MTR reaps the rewards of selective growth strategy
Steady expansion of its activities abroad means that MTR now carries nearly as many passengers on networks it manages outside Hong Kong as it does at home. Jeremy Long, CEO of MTR's European Business based in London, explains MTR's growth strategy to David Briginshaw.
HONG Kong's private metro and railway company, MTR Corporation, has an excellent reputation for running a very busy rail network with very high levels of punctuality and reliability, and at a profit.
Last year MTR made a profit of $HK 13.2bn ($US 1.7bn) on a turnover of $HK 38.7bn. Revenue from MTR's metro operations in Beijing, Shenzhen and Hangzhou in mainland China, London Overground, the Stockhom metro, and the commuter rail network in Melbourne, Australia, increased by 3.2% to $HK 13.25bn.
Despite incurring a loss from its 49% stake in Hangzhou Metro Line 1, which opened in November 2012, MTR managed to increase its operating profit on its non-Hong Kong railway activities by 31.5% to $HK 768m. However, exchange rate fluctuations and a one-off profit incurred in Stockholm in the first half of 2013 caused 2014 first half profits to fall by 6% to $HK 421m, highlighting the risks of operating abroad.
MTR has achieved a lot in a relatively short time, as Mr Jeremy Long, CEO of MTR Corporation's European Business, explains: "We were only operating in Hong Kong 10 years ago, but now we are carrying about 4.5 million passengers a day outside Hong Kong compared with more than 5 million in Hong Kong."
MTR is involved in a variety of business models and share holdings. It has 49% stakes in three metro PPP schemes in Beijing and Hangzhou, a 100% stake in a BOT metro project in Shenzhen, operation and maintenance concessions in Beijing (49%), London Overground (50% with Arriva), Melbourne (60%), and Stockholm (100%), and has set up MTR Express to start an open-access inter-city service next year linking Stockholm and Gothenburg.
"We always look to the medium and long term for business developments, and we are more likely to grow from a concession. When we won the Stockholm metro concession, we got our team to look at the Swedish market and decided there was a commercial opportunity," Long explains, referring to the decision to set up MTR Express in Sweden.
MTR has just celebrated five years of operating the 14-year Stockholm metro concession. "It is a very demanding contract, well ahead of what the business had been achieving," Long says. The contract sets standards for cleaning and graffiti removal, for example, and introduced permanent manning of all station entry gates for the first time. "The task has been to make the whole business aware of our obligations and how to achieve them," Long says. "At MTR we really focus on continuous improvement through training and recruitment. We can bring in expertise from other parts of MTR when needed, but it is not about deploying large numbers of staff."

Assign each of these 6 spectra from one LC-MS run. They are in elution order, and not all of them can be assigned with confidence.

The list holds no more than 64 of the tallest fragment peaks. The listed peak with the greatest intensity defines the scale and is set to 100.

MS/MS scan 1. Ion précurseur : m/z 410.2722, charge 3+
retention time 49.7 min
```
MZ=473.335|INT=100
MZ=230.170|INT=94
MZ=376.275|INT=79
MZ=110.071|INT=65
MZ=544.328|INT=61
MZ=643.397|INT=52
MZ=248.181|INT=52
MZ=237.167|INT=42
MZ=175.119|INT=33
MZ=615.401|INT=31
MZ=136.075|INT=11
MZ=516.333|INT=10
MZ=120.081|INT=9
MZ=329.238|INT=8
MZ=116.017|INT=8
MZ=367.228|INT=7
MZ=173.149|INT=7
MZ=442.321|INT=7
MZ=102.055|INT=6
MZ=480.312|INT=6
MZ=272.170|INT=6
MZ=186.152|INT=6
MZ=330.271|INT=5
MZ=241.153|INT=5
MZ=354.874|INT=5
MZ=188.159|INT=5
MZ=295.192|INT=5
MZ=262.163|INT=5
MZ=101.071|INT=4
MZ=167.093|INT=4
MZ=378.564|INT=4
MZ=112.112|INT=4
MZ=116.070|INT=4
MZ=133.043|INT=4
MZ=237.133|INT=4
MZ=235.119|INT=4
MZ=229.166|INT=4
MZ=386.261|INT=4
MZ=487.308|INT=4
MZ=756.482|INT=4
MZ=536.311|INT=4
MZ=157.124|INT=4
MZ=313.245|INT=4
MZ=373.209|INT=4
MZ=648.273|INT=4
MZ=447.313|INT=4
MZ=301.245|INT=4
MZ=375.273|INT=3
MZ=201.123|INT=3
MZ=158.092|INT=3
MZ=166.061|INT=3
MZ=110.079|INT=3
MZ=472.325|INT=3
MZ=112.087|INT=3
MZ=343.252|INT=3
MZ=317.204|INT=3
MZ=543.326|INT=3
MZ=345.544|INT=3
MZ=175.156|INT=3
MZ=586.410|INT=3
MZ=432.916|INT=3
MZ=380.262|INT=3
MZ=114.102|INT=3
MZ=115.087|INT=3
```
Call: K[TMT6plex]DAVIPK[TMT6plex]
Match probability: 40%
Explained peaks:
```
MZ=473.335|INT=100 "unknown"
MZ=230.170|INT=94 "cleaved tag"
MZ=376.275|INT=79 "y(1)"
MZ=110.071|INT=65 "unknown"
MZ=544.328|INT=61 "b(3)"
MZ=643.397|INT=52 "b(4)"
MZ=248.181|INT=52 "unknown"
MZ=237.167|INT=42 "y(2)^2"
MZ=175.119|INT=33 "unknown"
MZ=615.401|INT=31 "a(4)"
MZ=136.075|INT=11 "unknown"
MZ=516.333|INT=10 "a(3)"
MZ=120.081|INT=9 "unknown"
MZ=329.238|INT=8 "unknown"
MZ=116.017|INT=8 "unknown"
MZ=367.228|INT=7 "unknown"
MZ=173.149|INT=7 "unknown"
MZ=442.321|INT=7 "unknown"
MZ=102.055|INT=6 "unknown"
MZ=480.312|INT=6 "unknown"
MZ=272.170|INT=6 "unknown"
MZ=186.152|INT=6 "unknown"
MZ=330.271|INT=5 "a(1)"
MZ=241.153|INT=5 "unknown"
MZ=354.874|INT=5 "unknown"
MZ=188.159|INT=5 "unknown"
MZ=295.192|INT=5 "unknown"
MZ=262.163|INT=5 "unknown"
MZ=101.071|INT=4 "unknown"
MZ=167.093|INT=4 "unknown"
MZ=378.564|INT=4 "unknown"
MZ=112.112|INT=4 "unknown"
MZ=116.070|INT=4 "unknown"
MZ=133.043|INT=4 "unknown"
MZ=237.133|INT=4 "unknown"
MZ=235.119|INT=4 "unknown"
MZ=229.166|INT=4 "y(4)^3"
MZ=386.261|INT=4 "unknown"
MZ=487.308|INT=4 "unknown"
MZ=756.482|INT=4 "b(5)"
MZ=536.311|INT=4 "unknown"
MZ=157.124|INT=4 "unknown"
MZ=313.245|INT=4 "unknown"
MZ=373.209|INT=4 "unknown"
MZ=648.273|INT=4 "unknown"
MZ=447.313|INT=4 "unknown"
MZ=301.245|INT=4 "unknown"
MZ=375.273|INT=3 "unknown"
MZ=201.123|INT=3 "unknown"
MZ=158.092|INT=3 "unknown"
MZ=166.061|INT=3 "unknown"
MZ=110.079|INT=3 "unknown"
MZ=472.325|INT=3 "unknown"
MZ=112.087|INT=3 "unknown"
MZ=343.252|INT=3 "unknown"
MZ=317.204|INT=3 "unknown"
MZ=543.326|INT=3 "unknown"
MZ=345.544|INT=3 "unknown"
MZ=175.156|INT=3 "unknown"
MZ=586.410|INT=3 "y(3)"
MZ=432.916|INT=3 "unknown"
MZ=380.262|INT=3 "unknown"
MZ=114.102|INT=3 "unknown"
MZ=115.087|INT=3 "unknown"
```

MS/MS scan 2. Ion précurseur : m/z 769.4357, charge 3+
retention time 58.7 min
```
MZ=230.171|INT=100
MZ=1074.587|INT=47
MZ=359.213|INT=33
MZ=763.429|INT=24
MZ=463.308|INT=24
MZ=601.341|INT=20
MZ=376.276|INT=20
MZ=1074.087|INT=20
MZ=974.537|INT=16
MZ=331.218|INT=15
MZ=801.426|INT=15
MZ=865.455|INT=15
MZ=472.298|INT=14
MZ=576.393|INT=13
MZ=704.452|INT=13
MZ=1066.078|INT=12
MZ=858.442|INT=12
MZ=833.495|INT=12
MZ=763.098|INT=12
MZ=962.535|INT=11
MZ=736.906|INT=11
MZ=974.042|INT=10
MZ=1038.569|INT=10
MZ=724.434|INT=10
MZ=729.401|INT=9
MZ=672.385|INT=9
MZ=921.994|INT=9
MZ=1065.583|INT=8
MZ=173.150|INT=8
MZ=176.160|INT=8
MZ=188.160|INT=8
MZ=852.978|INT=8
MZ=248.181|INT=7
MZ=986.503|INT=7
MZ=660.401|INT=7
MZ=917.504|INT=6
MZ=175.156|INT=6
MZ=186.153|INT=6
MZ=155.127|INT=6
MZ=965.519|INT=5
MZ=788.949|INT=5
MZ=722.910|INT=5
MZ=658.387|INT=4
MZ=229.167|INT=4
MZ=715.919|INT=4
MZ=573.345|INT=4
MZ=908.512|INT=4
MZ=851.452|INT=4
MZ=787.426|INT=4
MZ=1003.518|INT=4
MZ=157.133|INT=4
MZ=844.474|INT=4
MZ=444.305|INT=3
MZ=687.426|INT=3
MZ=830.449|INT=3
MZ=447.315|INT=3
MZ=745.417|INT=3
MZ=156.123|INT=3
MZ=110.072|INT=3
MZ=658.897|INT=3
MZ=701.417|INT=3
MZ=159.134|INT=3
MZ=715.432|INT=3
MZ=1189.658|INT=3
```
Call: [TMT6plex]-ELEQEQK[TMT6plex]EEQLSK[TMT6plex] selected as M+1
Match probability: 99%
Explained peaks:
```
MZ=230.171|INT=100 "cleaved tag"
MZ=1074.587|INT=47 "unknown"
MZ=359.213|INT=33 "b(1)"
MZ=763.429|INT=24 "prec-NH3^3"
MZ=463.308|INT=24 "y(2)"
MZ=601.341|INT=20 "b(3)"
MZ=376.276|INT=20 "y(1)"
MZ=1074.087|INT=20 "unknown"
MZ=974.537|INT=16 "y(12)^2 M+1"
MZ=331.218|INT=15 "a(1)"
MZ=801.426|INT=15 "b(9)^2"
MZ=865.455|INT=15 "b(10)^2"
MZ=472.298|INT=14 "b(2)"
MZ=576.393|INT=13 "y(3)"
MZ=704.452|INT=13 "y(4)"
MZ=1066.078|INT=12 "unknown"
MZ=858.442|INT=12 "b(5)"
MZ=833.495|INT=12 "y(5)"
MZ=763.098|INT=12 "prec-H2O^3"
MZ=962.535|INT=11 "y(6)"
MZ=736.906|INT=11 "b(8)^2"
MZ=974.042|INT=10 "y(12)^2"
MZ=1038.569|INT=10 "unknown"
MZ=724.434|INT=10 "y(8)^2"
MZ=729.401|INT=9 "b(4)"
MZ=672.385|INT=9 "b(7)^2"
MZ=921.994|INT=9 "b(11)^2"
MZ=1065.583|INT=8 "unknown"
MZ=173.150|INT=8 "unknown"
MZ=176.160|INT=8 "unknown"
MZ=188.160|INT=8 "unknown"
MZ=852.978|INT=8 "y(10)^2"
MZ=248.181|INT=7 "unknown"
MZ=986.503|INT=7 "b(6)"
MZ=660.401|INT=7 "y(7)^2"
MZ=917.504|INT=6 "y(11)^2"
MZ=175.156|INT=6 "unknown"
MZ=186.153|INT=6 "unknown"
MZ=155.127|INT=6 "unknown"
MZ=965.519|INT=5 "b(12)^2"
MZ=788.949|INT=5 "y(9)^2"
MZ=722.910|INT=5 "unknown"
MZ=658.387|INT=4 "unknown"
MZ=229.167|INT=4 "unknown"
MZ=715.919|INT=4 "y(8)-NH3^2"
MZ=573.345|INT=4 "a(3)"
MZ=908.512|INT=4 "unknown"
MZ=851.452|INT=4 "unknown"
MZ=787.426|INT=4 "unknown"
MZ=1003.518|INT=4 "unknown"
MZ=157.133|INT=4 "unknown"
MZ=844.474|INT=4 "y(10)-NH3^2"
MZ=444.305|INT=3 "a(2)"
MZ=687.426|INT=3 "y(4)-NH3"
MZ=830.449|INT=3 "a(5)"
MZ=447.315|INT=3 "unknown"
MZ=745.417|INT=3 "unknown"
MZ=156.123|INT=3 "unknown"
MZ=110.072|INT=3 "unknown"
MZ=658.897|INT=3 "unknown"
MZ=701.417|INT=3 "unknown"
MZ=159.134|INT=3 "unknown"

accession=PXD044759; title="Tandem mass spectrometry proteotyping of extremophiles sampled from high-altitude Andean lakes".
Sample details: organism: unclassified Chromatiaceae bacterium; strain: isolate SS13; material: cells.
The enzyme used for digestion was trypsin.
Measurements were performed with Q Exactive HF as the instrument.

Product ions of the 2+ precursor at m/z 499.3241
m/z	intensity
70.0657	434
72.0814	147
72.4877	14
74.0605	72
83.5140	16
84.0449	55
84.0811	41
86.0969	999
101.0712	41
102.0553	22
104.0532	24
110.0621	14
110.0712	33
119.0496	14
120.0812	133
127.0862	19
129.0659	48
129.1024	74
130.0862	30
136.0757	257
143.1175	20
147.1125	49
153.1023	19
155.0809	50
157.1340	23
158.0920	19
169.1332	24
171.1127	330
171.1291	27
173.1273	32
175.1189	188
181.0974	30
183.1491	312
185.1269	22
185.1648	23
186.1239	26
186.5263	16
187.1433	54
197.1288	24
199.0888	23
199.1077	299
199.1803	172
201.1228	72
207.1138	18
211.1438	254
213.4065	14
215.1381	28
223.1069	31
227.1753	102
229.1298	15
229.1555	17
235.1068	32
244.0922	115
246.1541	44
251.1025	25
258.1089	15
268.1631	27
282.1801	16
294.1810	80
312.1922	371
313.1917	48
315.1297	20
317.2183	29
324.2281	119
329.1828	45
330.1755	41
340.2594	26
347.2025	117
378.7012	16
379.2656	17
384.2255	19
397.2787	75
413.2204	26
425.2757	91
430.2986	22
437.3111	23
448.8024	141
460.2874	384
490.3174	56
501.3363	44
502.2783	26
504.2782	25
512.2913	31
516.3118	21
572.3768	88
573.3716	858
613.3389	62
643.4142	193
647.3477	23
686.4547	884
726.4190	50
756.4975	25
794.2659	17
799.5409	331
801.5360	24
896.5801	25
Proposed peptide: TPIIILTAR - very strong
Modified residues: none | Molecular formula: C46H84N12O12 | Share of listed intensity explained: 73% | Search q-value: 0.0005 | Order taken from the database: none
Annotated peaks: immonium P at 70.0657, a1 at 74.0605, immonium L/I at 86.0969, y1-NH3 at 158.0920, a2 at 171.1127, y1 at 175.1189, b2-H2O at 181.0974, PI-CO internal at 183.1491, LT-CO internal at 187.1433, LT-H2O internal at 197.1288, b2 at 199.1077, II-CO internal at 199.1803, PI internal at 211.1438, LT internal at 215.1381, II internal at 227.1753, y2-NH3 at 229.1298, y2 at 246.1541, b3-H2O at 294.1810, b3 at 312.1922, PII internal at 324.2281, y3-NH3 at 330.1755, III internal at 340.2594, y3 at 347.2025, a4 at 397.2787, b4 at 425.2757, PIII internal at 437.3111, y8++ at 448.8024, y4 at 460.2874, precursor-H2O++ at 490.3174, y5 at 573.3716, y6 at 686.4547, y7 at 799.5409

Long is proud of what has been achieved since MTR and Arriva took over the operation of the London Overground, which was created by upgrading existing lines, reopening some disused lines and linking them together to form an orbital rail network. "We have more than doubled the number of services since we started, we have doubled the workforce, and we are now carrying about half a million passengers a day, which is way beyond what Transport for London (TfL) envisaged."
This year MTR has won the concession to operate the new Crossrail Line in London, the London Overground concession is being expanded to include more lines, and MRT is part of a consortium which has won the operations, trains and systems PPP contract for the new North West Rail Link automatic metro line in Sydney.
Long believes that it is important to involve the operator at the early stage of a project, which is being done with Crossrail and Sydney. "It is surprising how soon you can reap the benefits of having an operator on board early," he says. "You need to work closely with the supply chain to produce a reliable system and keep the whole life costs down."
For Crossrail, MTR will be responsible for driver training, which will start early next year. "There will be between 300 and 400 new drivers and a lot of them will be recruited from outside the industry," Long explains. "We will also work closely with Bombardier regarding train maintenance, and we are recruiting an engineering team for this.
"TfL wants Crossrail to deliver very high standards of service," Long continues. "We will bring some people in from outside the railway to achieve innovation in customer service. We must ensure the railway is as good as it can be from Day 1 and build up the service intensity and performance."
Crossrail is designed to increase London's rail capacity by 10%, but it will only do so if runs efficiently and reliably. While MTR has a lot of experience in opening new lines, it will be under close scrutiny and huge pressure to succeed.